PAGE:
SALT LAKE CITY — Seth Black knows a lot of John Does.
An attorney for high-powered intellectual property law firm Workman Nydegger, Black represents the people motion picture studios sue for illegal movie downloads. A single copyright infringement action can include thousands of defendants each identified in court filings as a "John Doe," and since the start of 2010 movie studios have sued more than 200,000 John Does.
Black estimates he has consulted with more than 60 of these John Does over the past year.
"In the long run it doesn't make sense for clients to fight these cases," Black told the Deseret News. "It costs a lot more to fight them with a competent attorney than it does to settle … which in these cases usually ranges from $1,000 to $3,000. Most people when faced with that choose to settle if they want immediate closure."
Indeed, the John Doe movie download cases are just the tip of the iceberg for a uniquely 21st century dilemma: ascertaining the appropriate application of static copyright laws to cutting-edge technologies that never really stop evolving. For litigants and judges alike, finding the right intersection of laws and technology is truly a work in progress.
A recent www.seattleweekly.com/content/printVersion/1395372/ Seattle Weekly article reports the motion-picture industry claims $6.1 billion in annual lost revenues to illegal downloads. Within the industry, two vastly different strategies have taken shape to deter piracy. After watching the music recording industry suffer severe backlash for trying to enforce copyright laws against digital pirates, major movie studios aren't suing anyone but instead pouring millions of dollars into anti-piracy public relations campaigns.
Conversely, the parties using the courts system to offset losses to digital piracy are chiefly pornography producers with plummeting profits estimated to have fallen as much as 40 percent in recent years.
Every Doe's case is unique, but generally speaking Black presents them with a similar set of choices: pay a couple thousand dollars to settle; fork out considerably more money to fight the lawsuit where it was filed, which in these types of cases is usually Washington, D.C.; or do nothing, a precarious proposition because it exposes the John Doe to $150,000 in potential fines under U.S. copyright law. Not surprisingly, no movie download case has reached a jury in 2011.
Judges are starting to catch on to the predatory aspects of mass copyright lawsuits. On Sept. 8, Federal Judge Bernard Zimmerman dismissed a single lawsuit's claims against more than 5,000 John Does for illegally downloading a pornographic film. In his written decision, https://www.eff.org/deeplinks/2011/09/judge-shuts-down-another-mass-copyright-case Zimmerman voiced serious concerns about large-scale copyright litigation.
"Plaintiff, well aware of the difficulties out-of-state … defendants would face if required to appear in San Francisco, has nonetheless sent them settlement demands which apparently inform them that they have been sued in this District," Zimmerman wrote. "The defendants are left with a decision to defend themselves in San Francisco or hire an attorney to do so. This does not comport with the 'principles of fundamental fairness.' "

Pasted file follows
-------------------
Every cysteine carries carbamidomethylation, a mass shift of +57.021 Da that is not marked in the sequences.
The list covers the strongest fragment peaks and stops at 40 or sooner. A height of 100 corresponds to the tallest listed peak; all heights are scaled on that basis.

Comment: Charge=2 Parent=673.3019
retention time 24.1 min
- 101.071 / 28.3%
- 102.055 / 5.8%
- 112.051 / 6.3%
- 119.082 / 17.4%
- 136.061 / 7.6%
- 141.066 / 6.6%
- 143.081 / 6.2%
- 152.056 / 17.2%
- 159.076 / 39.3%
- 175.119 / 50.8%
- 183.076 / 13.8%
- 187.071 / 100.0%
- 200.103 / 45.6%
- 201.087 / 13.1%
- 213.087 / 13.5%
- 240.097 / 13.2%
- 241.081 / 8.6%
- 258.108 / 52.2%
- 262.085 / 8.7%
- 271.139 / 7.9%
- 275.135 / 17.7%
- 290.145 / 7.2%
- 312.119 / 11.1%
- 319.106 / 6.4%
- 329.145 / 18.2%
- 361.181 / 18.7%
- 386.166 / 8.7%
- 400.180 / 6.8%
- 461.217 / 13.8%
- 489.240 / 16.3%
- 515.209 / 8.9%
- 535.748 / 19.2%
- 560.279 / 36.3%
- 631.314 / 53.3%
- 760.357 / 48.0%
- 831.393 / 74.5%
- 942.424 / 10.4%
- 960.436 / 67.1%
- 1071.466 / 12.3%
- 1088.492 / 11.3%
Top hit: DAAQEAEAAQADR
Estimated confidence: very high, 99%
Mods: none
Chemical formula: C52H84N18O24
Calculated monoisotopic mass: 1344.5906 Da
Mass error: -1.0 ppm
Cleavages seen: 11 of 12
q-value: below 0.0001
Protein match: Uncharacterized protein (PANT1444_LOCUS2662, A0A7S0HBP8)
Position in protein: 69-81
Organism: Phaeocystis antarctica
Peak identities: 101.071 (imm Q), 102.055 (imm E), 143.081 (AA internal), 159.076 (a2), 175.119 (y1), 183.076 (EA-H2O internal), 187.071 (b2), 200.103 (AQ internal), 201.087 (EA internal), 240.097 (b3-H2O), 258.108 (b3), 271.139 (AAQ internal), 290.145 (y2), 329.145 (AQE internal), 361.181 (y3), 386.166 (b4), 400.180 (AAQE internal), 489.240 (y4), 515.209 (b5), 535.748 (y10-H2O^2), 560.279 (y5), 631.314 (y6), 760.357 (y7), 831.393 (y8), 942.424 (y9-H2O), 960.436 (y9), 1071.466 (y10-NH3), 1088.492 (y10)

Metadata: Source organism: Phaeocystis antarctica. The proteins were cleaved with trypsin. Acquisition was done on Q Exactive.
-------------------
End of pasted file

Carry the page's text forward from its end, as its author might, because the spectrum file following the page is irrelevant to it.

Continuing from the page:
BitTorrent technology, which functions by putting hundreds of users interested in the same digital file into a virtual swarm, facilitates the filesharing of movies. But a basic BitTorrent program doesn't hide a downloader's Internet protocol (IP) address — essentially the physical location of the Internet connection. So a movie studio can obtain a boatload of offending IP addresses by recording which users participate in the virtual swarm for a given file.
Merely obtaining an offender's IP address is enough for the movie studio to begin a lawsuit for copyright infringement; the studio will file suit against each defendant as a "John Doe" and subsequently subpoena the offender's identity from the Internet service provider (ISP) associated with the IP address.
However, the process of identifying digital pirates through IP addresses is not without drawbacks. An IP address identifies the owner of the Internet connection used for the illegal download — not necessarily the person who downloaded the movie onto a computer. For example, if your neighbor uses your unsecured wireless Internet router to effect an illegal download, the movie studio would ostensibly sue you because the IP address is in your name.
"Some people really have absolutely no idea how this happened, how they got caught up in this," Black said. "Those are typically people who are normal, average Joes, and they have open wireless (Internet) access points at their house — which is about 50 percent of the people I see."
Movie studios still looking to pursue litigation are increasingly focusing their efforts on formulating cases that name significantly fewer defendants and are filed in closer proximity to the defendants' homes. Although copyright laws ultimately side with movie studios, in the digital age that doesn't necessarily mean even scaled-down litigation against Internet pirates will ultimately prove to be in the studios' best interests.
"After five years of suing people individually, the music labels came to a conclusion that this really was not an effective way to try and save their business model and fight illegal infringement," said Corynne McSherry, a senior staff attorney for the nonprofit Electronic Frontier Foundation. "I think at the end of the day, we're going to see that (with movie studios) too because the business model is going to seem a lot less appealing as more judges actually hold the plaintiffs' feet to the fire and ask them to pursue this litigation correctly."